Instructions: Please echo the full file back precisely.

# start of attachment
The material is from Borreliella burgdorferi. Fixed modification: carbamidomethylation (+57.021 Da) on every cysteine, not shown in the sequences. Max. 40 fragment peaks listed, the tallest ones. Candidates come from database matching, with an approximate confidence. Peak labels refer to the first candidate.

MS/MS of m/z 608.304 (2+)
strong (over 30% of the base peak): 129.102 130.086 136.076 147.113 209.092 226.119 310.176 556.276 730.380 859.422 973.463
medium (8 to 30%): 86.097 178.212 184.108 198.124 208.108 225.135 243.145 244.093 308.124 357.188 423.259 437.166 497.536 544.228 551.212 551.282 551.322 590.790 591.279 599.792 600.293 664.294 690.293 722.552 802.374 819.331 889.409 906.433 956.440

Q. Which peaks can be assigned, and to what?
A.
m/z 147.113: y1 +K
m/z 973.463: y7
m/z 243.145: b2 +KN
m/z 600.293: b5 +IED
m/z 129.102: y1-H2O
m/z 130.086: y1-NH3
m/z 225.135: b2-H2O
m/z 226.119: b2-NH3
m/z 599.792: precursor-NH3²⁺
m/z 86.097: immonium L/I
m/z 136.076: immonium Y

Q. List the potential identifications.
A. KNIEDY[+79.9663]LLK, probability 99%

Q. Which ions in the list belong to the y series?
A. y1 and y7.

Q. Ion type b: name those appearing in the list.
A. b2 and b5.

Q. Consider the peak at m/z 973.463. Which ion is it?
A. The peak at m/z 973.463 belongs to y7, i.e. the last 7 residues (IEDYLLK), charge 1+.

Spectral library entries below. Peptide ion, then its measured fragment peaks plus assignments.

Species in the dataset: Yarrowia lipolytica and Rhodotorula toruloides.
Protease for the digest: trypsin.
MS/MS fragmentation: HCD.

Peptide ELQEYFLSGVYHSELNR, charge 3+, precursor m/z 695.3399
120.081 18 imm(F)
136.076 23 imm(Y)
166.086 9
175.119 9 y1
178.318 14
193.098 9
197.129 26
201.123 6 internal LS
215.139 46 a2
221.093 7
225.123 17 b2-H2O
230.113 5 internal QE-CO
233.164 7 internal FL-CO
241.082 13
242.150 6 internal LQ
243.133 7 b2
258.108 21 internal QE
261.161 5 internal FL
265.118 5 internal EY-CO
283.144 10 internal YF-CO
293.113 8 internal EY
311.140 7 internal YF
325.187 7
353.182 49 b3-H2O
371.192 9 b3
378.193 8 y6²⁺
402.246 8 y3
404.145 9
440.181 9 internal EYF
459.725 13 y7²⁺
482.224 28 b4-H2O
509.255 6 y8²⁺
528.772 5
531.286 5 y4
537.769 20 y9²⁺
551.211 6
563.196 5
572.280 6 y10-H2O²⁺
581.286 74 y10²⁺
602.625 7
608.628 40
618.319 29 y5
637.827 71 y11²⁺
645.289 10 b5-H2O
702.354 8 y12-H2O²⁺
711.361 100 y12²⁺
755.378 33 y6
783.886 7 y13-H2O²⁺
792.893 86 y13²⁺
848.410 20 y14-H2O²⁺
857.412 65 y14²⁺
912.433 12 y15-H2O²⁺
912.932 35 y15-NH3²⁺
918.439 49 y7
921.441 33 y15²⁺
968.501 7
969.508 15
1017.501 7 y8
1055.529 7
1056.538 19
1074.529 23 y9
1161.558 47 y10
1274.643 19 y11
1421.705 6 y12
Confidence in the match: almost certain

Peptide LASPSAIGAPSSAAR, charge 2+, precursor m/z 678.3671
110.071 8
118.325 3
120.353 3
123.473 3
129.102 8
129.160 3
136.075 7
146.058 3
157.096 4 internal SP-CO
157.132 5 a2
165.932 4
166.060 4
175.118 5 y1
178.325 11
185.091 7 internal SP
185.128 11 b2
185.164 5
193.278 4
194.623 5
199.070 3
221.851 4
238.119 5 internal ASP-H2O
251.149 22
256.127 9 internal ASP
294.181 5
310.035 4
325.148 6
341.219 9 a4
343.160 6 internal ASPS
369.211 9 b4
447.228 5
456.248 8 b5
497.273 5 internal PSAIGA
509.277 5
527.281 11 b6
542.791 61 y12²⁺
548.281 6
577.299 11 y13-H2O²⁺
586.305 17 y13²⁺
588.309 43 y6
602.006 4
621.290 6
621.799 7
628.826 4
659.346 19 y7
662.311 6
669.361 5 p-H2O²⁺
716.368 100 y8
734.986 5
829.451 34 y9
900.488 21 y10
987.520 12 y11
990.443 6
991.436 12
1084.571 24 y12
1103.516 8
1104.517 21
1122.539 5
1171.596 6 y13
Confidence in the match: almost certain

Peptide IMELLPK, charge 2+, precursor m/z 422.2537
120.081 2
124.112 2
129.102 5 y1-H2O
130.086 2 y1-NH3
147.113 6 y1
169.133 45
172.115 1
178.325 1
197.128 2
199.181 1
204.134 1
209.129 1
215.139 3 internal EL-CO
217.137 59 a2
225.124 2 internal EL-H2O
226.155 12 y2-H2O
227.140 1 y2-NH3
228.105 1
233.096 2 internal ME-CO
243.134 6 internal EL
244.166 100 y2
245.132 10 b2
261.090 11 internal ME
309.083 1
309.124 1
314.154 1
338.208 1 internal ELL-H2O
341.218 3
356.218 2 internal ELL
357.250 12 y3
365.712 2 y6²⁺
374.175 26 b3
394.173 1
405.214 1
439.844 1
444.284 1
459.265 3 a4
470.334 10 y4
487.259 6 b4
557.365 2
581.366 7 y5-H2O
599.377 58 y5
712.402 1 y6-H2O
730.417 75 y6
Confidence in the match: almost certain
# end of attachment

The material is from Borreliella burgdorferi. Fixed modification: carbamidomethylation (+57.021 Da) on every cysteine, not shown in the sequences. Max. 40 fragment peaks listed, the tallest ones. Candidates come from database matching, with an approximate confidence. Peak labels refer to the first candidate.

MS/MS of m/z 608.304 (2+)
strong (over 30% of the base peak): 129.102 130.086 136.076 147.113 209.092 226.119 310.176 556.276 730.380 859.422 973.463
medium (8 to 30%): 86.097 178.212 184.108 198.124 208.108 225.135 243.145 244.093 308.124 357.188 423.259 437.166 497.536 544.228 551.212 551.282 551.322 590.790 591.279 599.792 600.293 664.294 690.293 722.552 802.374 819.331 889.409 906.433 956.440

Q. Which peaks can be assigned, and to what?
A.
m/z 147.113: y1 +K
m/z 973.463: y7
m/z 243.145: b2 +KN
m/z 600.293: b5 +IED
m/z 129.102: y1-H2O
m/z 130.086: y1-NH3
m/z 225.135: b2-H2O
m/z 226.119: b2-NH3
m/z 599.792: precursor-NH3²⁺
m/z 86.097: immonium L/I
m/z 136.076: immonium Y

Q. List the potential identifications.
A. KNIEDY[+79.9663]LLK, probability 99%

Q. Which ions in the list belong to the y series?
A. y1 and y7.

Q. Ion type b: name those appearing in the list.
A. b2 and b5.

Q. Consider the peak at m/z 973.463. Which ion is it?
A. The peak at m/z 973.463 belongs to y7, i.e. the last 7 residues (IEDYLLK), charge 1+.

Spectral library entries below. Peptide ion, then its measured fragment peaks plus assignments.

Species in the dataset: Yarrowia lipolytica and Rhodotorula toruloides.
Protease for the digest: trypsin.
MS/MS fragmentation: HCD.

Peptide ELQEYFLSGVYHSELNR, charge 3+, precursor m/z 695.3399
120.081 18 imm(F)
136.076 23 imm(Y)
166.086 9
175.119 9 y1
178.318 14
193.098 9
197.129 26
201.123 6 internal LS
215.139 46 a2
221.093 7
225.123 17 b2-H2O
230.113 5 internal QE-CO
233.164 7 internal FL-CO
241.082 13
242.150 6 internal LQ
243.133 7 b2
258.108 21 internal QE
261.161 5 internal FL
265.118 5 internal EY-CO
283.144 10 internal YF-CO
293.113 8 internal EY
311.140 7 internal YF
325.187 7
353.182 49 b3-H2O
371.192 9 b3
378.193 8 y6²⁺
402.246 8 y3
404.145 9
440.181 9 internal EYF
459.725 13 y7²⁺
482.224 28 b4-H2O
509.255 6 y8²⁺
528.772 5
531.286 5 y4
537.769 20 y9²⁺
551.211 6
563.196 5
572.280 6 y10-H2O²⁺
581.286 74 y10²⁺
602.625 7
608.628 40
618.319 29 y5
637.827 71 y11²⁺
645.289 10 b5-H2O
702.354 8 y12-H2O²⁺
711.361 100 y12²⁺
755.378 33 y6
783.886 7 y13-H2O²⁺
792.893 86 y13²⁺
848.410 20 y14-H2O²⁺
857.412 65 y14²⁺
912.433 12 y15-H2O²⁺
912.932 35 y15-NH3²⁺
918.439 49 y7
921.441 33 y15²⁺
968.501 7
969.508 15
1017.501 7 y8
1055.529 7
1056.538 19
1074.529 23 y9
1161.558 47 y10
1274.643 19 y11
1421.705 6 y12
Confidence in the match: almost certain

Peptide LASPSAIGAPSSAAR, charge 2+, precursor m/z 678.3671
110.071 8
118.325 3
120.353 3
123.473 3
129.102 8
129.160 3
136.075 7
146.058 3
157.096 4 internal SP-CO
157.132 5 a2
165.932 4
166.060 4
175.118 5 y1
178.325 11
185.091 7 internal SP
185.128 11 b2
185.164 5
193.278 4
194.623 5
199.070 3
221.851 4
238.119 5 internal ASP-H2O
251.149 22
256.127 9 internal ASP
294.181 5
310.035 4
325.148 6
341.219 9 a4
343.160 6 internal ASPS
369.211 9 b4
447.228 5
456.248 8 b5
497.273 5 internal PSAIGA
509.277 5
527.281 11 b6
542.791 61 y12²⁺
548.281 6
577.299 11 y13-H2O²⁺
586.305 17 y13²⁺
588.309 43 y6
602.006 4
621.290 6
621.799 7
628.826 4
659.346 19 y7
662.311 6
669.361 5 p-H2O²⁺
716.368 100 y8
734.986 5
829.451 34 y9
900.488 21 y10
987.520 12 y11
990.443 6
991.436 12
1084.571 24 y12
1103.516 8
1104.517 21
1122.539 5
1171.596 6 y13
Confidence in the match: almost certain

Peptide IMELLPK, charge 2+, precursor m/z 422.2537
120.081 2
124.112 2
129.102 5 y1-H2O
130.086 2 y1-NH3
147.113 6 y1
169.133 45
172.115 1
178.325 1
197.128 2
199.181 1
204.134 1
209.129 1
215.139 3 internal EL-CO
217.137 59 a2
225.124 2 internal EL-H2O
226.155 12 y2-H2O
227.140 1 y2-NH3
228.105 1
233.096 2 internal ME-CO
243.134 6 internal EL
244.166 100 y2
245.132 10 b2
261.090 11 internal ME
309.083 1
309.124 1
314.154 1
338.208 1 internal ELL-H2O
341.218 3
356.218 2 internal ELL
357.250 12 y3
365.712 2 y6²⁺
374.175 26 b3
394.173 1
405.214 1
439.844 1
444.284 1
459.265 3 a4
470.334 10 y4
487.259 6 b4
557.365 2
581.366 7 y5-H2O
599.377 58 y5
712.402 1 y6-H2O
730.417 75 y6
Confidence in the match: almost certain